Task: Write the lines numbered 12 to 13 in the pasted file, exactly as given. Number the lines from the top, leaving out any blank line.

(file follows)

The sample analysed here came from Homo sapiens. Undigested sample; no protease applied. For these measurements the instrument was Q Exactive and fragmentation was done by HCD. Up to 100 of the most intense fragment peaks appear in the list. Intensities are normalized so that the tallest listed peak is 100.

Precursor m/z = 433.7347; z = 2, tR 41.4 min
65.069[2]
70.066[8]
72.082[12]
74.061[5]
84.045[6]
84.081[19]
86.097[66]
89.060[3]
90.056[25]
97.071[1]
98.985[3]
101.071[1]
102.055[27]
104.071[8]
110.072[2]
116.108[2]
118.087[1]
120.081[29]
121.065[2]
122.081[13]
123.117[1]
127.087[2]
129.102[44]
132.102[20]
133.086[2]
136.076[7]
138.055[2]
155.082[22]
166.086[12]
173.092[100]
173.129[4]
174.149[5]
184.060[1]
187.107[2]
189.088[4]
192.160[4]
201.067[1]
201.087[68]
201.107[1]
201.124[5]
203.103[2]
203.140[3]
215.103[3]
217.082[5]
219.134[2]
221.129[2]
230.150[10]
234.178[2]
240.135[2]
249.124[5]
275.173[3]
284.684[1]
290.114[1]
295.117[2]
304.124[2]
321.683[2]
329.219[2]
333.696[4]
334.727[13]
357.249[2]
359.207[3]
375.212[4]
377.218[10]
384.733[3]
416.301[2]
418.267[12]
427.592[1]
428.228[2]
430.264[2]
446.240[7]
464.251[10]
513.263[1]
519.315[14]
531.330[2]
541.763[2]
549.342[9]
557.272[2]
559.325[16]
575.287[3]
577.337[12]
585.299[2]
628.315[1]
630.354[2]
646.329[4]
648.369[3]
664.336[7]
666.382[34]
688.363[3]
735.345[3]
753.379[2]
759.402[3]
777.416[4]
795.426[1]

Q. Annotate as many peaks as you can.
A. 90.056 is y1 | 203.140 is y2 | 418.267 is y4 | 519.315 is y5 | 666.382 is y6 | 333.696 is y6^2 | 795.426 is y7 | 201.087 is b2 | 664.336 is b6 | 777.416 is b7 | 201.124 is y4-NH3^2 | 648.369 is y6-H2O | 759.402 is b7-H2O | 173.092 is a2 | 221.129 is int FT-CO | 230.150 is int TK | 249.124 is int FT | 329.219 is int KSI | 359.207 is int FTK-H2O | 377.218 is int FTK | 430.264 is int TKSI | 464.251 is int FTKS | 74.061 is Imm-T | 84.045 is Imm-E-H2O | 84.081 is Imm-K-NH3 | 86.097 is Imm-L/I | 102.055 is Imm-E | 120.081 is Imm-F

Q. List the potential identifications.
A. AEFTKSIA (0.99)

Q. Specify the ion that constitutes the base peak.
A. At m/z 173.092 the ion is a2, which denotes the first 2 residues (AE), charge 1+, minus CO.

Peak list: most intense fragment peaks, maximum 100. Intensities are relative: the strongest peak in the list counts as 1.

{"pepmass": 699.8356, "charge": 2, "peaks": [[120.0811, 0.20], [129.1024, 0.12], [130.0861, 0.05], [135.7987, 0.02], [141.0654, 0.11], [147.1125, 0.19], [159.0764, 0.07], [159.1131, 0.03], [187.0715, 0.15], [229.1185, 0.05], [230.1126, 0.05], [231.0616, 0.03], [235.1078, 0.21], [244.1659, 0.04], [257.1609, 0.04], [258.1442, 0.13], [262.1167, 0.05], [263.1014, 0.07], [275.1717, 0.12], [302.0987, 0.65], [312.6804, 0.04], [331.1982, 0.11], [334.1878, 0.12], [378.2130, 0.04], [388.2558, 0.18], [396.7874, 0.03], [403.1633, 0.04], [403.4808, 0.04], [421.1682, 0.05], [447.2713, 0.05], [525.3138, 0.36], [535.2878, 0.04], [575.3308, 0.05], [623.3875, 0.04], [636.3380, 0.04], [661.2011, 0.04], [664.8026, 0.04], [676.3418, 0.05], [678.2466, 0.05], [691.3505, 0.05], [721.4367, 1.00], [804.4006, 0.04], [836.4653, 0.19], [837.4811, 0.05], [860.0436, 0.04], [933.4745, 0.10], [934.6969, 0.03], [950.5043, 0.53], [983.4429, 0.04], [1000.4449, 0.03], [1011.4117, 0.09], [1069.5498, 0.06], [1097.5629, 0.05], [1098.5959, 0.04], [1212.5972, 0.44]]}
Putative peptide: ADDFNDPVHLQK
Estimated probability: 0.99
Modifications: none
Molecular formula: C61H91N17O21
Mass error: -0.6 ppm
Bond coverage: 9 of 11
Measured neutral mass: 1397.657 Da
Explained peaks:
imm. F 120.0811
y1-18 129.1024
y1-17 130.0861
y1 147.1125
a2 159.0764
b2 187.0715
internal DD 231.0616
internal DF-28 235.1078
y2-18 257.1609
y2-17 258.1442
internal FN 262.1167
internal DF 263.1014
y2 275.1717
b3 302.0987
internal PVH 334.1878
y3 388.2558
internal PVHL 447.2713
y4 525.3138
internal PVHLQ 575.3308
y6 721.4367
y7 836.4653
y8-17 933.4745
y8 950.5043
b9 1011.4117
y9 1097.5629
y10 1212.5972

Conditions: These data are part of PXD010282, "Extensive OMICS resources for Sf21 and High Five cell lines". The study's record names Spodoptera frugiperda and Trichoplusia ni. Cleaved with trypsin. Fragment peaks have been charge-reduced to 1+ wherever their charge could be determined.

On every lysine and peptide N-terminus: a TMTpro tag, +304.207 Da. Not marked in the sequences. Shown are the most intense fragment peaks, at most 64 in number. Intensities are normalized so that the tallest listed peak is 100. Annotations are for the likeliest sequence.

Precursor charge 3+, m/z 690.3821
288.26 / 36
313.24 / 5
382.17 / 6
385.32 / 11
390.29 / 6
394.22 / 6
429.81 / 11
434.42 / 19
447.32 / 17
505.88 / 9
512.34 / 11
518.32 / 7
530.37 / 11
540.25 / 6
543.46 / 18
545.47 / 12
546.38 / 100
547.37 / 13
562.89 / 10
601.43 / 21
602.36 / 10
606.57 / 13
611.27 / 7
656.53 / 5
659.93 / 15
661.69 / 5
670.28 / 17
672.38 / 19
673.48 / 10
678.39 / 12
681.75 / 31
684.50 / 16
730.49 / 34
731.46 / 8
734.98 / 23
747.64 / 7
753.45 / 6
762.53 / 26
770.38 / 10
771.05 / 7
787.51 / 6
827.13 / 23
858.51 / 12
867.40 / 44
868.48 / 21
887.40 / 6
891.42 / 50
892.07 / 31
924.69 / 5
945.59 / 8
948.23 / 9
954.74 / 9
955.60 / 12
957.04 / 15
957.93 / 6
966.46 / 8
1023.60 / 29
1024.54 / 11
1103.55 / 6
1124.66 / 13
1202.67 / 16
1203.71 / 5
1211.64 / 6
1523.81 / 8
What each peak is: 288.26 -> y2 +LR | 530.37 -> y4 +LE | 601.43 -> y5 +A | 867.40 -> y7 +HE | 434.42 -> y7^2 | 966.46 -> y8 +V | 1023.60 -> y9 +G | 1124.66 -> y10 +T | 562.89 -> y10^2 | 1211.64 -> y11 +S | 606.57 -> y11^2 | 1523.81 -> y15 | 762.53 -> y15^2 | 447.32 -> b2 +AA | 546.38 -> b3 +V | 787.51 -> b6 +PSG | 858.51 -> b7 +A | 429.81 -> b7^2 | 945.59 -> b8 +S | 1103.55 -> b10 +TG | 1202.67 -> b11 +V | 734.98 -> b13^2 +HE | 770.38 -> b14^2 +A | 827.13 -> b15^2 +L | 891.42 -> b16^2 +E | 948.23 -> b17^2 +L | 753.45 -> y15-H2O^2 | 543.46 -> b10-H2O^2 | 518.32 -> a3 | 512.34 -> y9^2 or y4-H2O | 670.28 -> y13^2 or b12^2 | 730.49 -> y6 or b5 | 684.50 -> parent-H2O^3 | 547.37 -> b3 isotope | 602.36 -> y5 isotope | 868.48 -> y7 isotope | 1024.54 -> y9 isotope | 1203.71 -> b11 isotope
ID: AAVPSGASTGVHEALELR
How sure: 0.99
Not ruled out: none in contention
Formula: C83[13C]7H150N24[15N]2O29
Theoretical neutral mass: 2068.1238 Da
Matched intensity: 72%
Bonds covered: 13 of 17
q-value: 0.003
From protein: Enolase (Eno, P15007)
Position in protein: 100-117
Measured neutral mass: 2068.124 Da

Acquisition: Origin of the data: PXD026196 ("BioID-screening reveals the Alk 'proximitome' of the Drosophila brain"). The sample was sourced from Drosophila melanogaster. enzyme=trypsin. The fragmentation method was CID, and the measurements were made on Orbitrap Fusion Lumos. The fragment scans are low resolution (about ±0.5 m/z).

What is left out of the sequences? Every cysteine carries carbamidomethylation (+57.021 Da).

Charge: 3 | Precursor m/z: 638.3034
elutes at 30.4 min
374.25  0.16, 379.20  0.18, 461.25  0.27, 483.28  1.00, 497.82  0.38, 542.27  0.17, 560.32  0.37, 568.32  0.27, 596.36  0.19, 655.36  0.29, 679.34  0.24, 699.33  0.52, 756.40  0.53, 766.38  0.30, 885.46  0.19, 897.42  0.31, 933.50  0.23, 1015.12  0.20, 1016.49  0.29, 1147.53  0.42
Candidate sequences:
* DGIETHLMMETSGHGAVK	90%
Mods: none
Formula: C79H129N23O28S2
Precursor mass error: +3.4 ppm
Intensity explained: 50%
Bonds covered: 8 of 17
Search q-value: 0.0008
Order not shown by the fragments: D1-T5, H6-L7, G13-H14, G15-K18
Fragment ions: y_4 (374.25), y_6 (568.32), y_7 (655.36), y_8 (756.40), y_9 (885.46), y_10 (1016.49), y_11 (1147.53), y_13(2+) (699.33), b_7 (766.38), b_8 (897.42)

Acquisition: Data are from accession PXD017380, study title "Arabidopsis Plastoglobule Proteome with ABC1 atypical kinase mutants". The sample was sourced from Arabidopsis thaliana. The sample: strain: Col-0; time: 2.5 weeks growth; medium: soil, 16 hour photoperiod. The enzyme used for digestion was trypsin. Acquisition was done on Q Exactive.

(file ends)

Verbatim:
97.071[1]
98.985[3]